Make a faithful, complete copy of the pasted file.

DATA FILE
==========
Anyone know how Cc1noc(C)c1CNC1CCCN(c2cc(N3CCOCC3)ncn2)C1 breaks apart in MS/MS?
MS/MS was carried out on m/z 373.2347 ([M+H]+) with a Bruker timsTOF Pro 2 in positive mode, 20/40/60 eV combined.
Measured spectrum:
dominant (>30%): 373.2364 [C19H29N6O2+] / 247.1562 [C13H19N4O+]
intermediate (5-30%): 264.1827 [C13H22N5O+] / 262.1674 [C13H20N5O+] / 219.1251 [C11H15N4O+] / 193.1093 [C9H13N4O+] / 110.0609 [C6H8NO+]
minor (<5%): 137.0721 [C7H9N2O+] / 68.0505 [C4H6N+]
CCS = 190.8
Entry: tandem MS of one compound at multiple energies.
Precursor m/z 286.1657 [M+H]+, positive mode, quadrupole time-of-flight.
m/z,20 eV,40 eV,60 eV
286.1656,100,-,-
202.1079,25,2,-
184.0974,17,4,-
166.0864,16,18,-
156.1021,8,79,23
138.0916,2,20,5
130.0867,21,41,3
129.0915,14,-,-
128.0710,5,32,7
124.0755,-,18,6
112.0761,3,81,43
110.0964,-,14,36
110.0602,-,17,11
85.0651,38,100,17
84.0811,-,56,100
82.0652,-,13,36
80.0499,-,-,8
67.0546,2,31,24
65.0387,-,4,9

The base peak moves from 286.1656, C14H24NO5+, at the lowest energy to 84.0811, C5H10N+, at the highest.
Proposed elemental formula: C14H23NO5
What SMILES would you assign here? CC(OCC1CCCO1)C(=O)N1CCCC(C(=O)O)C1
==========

Anyone know how Cc1noc(C)c1CNC1CCCN(c2cc(N3CCOCC3)ncn2)C1 breaks apart in MS/MS?
MS/MS was carried out on m/z 373.2347 ([M+H]+) with a Bruker timsTOF Pro 2 in positive mode, 20/40/60 eV combined.
Measured spectrum:
dominant (>30%): 373.2364 [C19H29N6O2+] / 247.1562 [C13H19N4O+]
intermediate (5-30%): 264.1827 [C13H22N5O+] / 262.1674 [C13H20N5O+] / 219.1251 [C11H15N4O+] / 193.1093 [C9H13N4O+] / 110.0609 [C6H8NO+]
minor (<5%): 137.0721 [C7H9N2O+] / 68.0505 [C4H6N+]
CCS = 190.8
Entry: tandem MS of one compound at multiple energies.
Precursor m/z 286.1657 [M+H]+, positive mode, quadrupole time-of-flight.
m/z,20 eV,40 eV,60 eV
286.1656,100,-,-
202.1079,25,2,-
184.0974,17,4,-
166.0864,16,18,-
156.1021,8,79,23
138.0916,2,20,5
130.0867,21,41,3
129.0915,14,-,-
128.0710,5,32,7
124.0755,-,18,6
112.0761,3,81,43
110.0964,-,14,36
110.0602,-,17,11
85.0651,38,100,17
84.0811,-,56,100
82.0652,-,13,36
80.0499,-,-,8
67.0546,2,31,24
65.0387,-,4,9

The base peak moves from 286.1656, C14H24NO5+, at the lowest energy to 84.0811, C5H10N+, at the highest.
Proposed elemental formula: C14H23NO5
What SMILES would you assign here? CC(OCC1CCCO1)C(=O)N1CCCC(C(=O)O)C1